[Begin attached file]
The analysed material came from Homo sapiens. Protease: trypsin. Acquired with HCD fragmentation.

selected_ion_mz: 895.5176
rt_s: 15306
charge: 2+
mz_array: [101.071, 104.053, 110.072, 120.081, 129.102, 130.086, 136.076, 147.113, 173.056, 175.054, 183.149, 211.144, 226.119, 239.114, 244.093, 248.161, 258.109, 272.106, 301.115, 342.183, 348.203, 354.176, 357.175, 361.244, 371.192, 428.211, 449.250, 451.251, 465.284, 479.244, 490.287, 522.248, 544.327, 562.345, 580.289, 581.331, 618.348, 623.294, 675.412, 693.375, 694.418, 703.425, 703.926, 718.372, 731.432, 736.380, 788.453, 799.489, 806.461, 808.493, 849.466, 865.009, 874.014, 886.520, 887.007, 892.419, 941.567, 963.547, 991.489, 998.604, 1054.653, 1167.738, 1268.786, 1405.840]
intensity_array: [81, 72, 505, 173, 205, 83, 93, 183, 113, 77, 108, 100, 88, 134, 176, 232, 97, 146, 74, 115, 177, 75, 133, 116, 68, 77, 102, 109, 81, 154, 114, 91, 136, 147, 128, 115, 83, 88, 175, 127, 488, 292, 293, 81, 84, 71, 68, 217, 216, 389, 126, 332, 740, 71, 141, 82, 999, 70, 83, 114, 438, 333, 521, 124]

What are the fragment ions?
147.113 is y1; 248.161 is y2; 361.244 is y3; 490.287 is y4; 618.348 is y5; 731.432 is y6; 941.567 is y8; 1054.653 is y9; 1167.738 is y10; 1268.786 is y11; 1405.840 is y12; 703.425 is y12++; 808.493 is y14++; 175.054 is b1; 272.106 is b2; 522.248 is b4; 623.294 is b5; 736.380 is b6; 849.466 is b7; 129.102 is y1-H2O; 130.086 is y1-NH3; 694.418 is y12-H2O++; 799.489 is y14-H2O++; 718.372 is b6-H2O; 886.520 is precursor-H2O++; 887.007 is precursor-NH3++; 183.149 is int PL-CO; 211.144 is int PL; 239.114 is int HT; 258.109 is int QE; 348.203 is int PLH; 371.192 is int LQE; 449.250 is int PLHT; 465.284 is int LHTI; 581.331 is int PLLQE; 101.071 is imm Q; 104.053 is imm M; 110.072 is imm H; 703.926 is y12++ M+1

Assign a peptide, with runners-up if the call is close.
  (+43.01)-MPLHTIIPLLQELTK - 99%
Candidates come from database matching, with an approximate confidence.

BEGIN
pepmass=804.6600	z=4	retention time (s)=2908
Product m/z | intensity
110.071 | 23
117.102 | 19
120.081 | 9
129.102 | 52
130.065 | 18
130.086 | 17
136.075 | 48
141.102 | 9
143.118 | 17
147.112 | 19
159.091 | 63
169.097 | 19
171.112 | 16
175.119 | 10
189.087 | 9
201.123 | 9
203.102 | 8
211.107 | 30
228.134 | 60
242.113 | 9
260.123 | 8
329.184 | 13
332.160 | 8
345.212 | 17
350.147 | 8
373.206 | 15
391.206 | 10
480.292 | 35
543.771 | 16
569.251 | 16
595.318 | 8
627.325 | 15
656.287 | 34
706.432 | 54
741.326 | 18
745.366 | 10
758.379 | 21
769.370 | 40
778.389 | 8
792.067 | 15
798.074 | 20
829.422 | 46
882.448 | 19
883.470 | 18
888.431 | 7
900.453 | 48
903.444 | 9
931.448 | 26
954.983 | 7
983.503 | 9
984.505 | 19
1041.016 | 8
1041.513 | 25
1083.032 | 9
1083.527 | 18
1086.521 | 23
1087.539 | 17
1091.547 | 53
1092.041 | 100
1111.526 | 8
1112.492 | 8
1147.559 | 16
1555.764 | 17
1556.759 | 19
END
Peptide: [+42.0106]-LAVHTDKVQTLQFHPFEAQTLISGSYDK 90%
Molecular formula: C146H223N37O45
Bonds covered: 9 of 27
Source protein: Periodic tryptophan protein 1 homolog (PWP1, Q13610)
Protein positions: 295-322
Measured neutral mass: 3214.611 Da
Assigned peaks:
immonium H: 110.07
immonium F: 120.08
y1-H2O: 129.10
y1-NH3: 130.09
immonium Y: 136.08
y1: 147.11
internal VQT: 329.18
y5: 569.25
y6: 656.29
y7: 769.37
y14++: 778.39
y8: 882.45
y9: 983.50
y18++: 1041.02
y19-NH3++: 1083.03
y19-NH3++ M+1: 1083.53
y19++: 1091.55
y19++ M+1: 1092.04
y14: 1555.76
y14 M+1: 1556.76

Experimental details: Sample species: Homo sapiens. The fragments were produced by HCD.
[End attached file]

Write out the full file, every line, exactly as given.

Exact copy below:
The analysed material came from Homo sapiens. Protease: trypsin. Acquired with HCD fragmentation.

selected_ion_mz: 895.5176
rt_s: 15306
charge: 2+
mz_array: [101.071, 104.053, 110.072, 120.081, 129.102, 130.086, 136.076, 147.113, 173.056, 175.054, 183.149, 211.144, 226.119, 239.114, 244.093, 248.161, 258.109, 272.106, 301.115, 342.183, 348.203, 354.176, 357.175, 361.244, 371.192, 428.211, 449.250, 451.251, 465.284, 479.244, 490.287, 522.248, 544.327, 562.345, 580.289, 581.331, 618.348, 623.294, 675.412, 693.375, 694.418, 703.425, 703.926, 718.372, 731.432, 736.380, 788.453, 799.489, 806.461, 808.493, 849.466, 865.009, 874.014, 886.520, 887.007, 892.419, 941.567, 963.547, 991.489, 998.604, 1054.653, 1167.738, 1268.786, 1405.840]
intensity_array: [81, 72, 505, 173, 205, 83, 93, 183, 113, 77, 108, 100, 88, 134, 176, 232, 97, 146, 74, 115, 177, 75, 133, 116, 68, 77, 102, 109, 81, 154, 114, 91, 136, 147, 128, 115, 83, 88, 175, 127, 488, 292, 293, 81, 84, 71, 68, 217, 216, 389, 126, 332, 740, 71, 141, 82, 999, 70, 83, 114, 438, 333, 521, 124]

What are the fragment ions?
147.113 is y1; 248.161 is y2; 361.244 is y3; 490.287 is y4; 618.348 is y5; 731.432 is y6; 941.567 is y8; 1054.653 is y9; 1167.738 is y10; 1268.786 is y11; 1405.840 is y12; 703.425 is y12++; 808.493 is y14++; 175.054 is b1; 272.106 is b2; 522.248 is b4; 623.294 is b5; 736.380 is b6; 849.466 is b7; 129.102 is y1-H2O; 130.086 is y1-NH3; 694.418 is y12-H2O++; 799.489 is y14-H2O++; 718.372 is b6-H2O; 886.520 is precursor-H2O++; 887.007 is precursor-NH3++; 183.149 is int PL-CO; 211.144 is int PL; 239.114 is int HT; 258.109 is int QE; 348.203 is int PLH; 371.192 is int LQE; 449.250 is int PLHT; 465.284 is int LHTI; 581.331 is int PLLQE; 101.071 is imm Q; 104.053 is imm M; 110.072 is imm H; 703.926 is y12++ M+1

Assign a peptide, with runners-up if the call is close.
  (+43.01)-MPLHTIIPLLQELTK - 99%
Candidates come from database matching, with an approximate confidence.

BEGIN
pepmass=804.6600	z=4	retention time (s)=2908
Product m/z | intensity
110.071 | 23
117.102 | 19
120.081 | 9
129.102 | 52
130.065 | 18
130.086 | 17
136.075 | 48
141.102 | 9
143.118 | 17
147.112 | 19
159.091 | 63
169.097 | 19
171.112 | 16
175.119 | 10
189.087 | 9
201.123 | 9
203.102 | 8
211.107 | 30
228.134 | 60
242.113 | 9
260.123 | 8
329.184 | 13
332.160 | 8
345.212 | 17
350.147 | 8
373.206 | 15
391.206 | 10
480.292 | 35
543.771 | 16
569.251 | 16
595.318 | 8
627.325 | 15
656.287 | 34
706.432 | 54
741.326 | 18
745.366 | 10
758.379 | 21
769.370 | 40
778.389 | 8
792.067 | 15
798.074 | 20
829.422 | 46
882.448 | 19
883.470 | 18
888.431 | 7
900.453 | 48
903.444 | 9
931.448 | 26
954.983 | 7
983.503 | 9
984.505 | 19
1041.016 | 8
1041.513 | 25
1083.032 | 9
1083.527 | 18
1086.521 | 23
1087.539 | 17
1091.547 | 53
1092.041 | 100
1111.526 | 8
1112.492 | 8
1147.559 | 16
1555.764 | 17
1556.759 | 19
END
Peptide: [+42.0106]-LAVHTDKVQTLQFHPFEAQTLISGSYDK 90%
Molecular formula: C146H223N37O45
Bonds covered: 9 of 27
Source protein: Periodic tryptophan protein 1 homolog (PWP1, Q13610)
Protein positions: 295-322
Measured neutral mass: 3214.611 Da
Assigned peaks:
immonium H: 110.07
immonium F: 120.08
y1-H2O: 129.10
y1-NH3: 130.09
immonium Y: 136.08
y1: 147.11
internal VQT: 329.18
y5: 569.25
y6: 656.29
y7: 769.37
y14++: 778.39
y8: 882.45
y9: 983.50
y18++: 1041.02
y19-NH3++: 1083.03
y19-NH3++ M+1: 1083.53
y19++: 1091.55
y19++ M+1: 1092.04
y14: 1555.76
y14 M+1: 1556.76

Experimental details: Sample species: Homo sapiens. The fragments were produced by HCD.